The first step to re-training the brain with daily life practices is to notice the triggers that set you into a negative spiral. 

Here are real-life examples:

  • Take note if you notice yourself mentally reviewing a negative conversation and becoming anxious, angry, or upset. 
  • Notice the negativity you feel when your spouse, partner, or family member does that annoying behavior that starts you down a spiral of anger. 
  • Observe your inner critic when it starts to bring you down with negative phrases like, “You’re an idiot,” or “You’re not smart enough.”

Ask yourself what started you down that path. Perhaps you were tired, hungry, lonely, or embarrassed. 

Begin to make a list of the “trigger” moments in your life. You’ll begin to notice patterns in how your body feels immediately before a negative episode.

Remember, your brain evolved to survive, and noticing negative events was a critical part of human survival for generations. There’s no shame in a tiny event making you unnecessarily upset.

This self-study leads to the ability to create pattern interruptions that tilt you, your body and your brain towards positivity.

…With Mindfulness & Learning To Accept Emotions

Mindfulness is a well-researched method that can help overcome negativity bias by re-training the brain to focus on positive experience over negative.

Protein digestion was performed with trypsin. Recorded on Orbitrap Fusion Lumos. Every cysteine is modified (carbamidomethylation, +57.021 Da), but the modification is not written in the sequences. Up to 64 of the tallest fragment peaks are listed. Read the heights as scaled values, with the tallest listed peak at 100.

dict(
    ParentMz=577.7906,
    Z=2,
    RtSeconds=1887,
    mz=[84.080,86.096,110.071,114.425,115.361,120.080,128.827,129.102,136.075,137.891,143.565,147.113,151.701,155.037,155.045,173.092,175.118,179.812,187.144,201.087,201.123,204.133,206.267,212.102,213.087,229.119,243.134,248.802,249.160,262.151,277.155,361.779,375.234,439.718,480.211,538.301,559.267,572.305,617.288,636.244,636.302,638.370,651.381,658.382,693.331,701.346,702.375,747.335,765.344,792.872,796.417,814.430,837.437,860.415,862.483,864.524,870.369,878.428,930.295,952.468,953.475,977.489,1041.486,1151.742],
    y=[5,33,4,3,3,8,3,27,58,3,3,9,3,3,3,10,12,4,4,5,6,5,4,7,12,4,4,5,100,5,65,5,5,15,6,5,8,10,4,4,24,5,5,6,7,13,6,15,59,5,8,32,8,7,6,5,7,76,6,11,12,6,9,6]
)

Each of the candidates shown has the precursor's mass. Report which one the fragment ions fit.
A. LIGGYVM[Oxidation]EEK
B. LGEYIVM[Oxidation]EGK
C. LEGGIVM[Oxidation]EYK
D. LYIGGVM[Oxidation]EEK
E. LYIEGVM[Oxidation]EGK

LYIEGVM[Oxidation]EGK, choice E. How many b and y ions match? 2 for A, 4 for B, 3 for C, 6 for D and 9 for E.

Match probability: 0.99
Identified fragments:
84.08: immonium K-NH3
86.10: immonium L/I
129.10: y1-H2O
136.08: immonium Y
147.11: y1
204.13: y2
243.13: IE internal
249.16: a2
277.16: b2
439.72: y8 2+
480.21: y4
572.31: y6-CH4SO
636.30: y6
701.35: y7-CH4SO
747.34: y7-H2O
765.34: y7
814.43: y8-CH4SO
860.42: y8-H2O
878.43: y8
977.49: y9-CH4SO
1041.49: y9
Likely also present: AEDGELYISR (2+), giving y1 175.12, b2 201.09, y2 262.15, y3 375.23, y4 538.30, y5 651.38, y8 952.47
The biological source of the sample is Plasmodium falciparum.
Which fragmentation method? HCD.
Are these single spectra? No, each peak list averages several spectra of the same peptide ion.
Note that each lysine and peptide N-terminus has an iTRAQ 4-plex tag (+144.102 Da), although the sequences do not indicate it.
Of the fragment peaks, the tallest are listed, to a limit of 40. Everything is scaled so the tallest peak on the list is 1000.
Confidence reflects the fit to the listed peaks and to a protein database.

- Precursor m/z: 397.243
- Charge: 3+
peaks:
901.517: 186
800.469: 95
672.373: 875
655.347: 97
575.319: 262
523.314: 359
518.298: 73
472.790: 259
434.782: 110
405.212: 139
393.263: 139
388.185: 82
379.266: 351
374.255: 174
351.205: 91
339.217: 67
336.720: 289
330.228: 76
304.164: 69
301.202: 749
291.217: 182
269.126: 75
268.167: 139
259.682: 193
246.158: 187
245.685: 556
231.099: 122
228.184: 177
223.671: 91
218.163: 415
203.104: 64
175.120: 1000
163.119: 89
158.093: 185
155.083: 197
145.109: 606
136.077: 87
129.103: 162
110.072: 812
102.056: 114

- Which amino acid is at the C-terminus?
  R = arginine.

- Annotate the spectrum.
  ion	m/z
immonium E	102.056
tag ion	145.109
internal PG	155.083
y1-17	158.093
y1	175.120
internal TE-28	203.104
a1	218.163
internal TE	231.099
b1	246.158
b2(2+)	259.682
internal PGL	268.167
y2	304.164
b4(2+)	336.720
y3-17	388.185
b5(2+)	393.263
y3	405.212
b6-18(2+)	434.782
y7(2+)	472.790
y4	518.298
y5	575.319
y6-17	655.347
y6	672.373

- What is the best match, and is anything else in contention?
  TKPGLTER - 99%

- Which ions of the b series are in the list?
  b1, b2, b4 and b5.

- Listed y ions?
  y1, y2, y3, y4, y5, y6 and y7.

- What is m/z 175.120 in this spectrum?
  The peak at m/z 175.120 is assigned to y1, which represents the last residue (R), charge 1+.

This practice is a mechanism that can reduce emotional distress by allowing us to step back from negative thoughts and feelings. 

Researchers at the Greater Good Science Center at the University of California, Berkely, explain that mindfulness helps us break free from negativity because it has two core components that help us step back from our thoughts and feelings:

  • Maintaining an undivided awareness of our thoughts and feelings
  • Accepting these thoughts and feelings without judgment

Approaching our thoughts and feelings without judgment allows us to compassionately watch them rather than getting caught in a whirlwind of negativity.

Imagine… What would happen if you could simply notice that you are anxious and allow yourself to feel the anxiety within your body without getting sucked in for hours? Mindfulness training develops these skills over time.

Start practicing mindfulness now with the help of these guided mindfulness meditation practices by popular meditation teachers:

  1. Quiet and Connected - Mindfulness Meditation Joseph Goldstein 11:40
  2. Gateway To Presence Tara Brach 10:31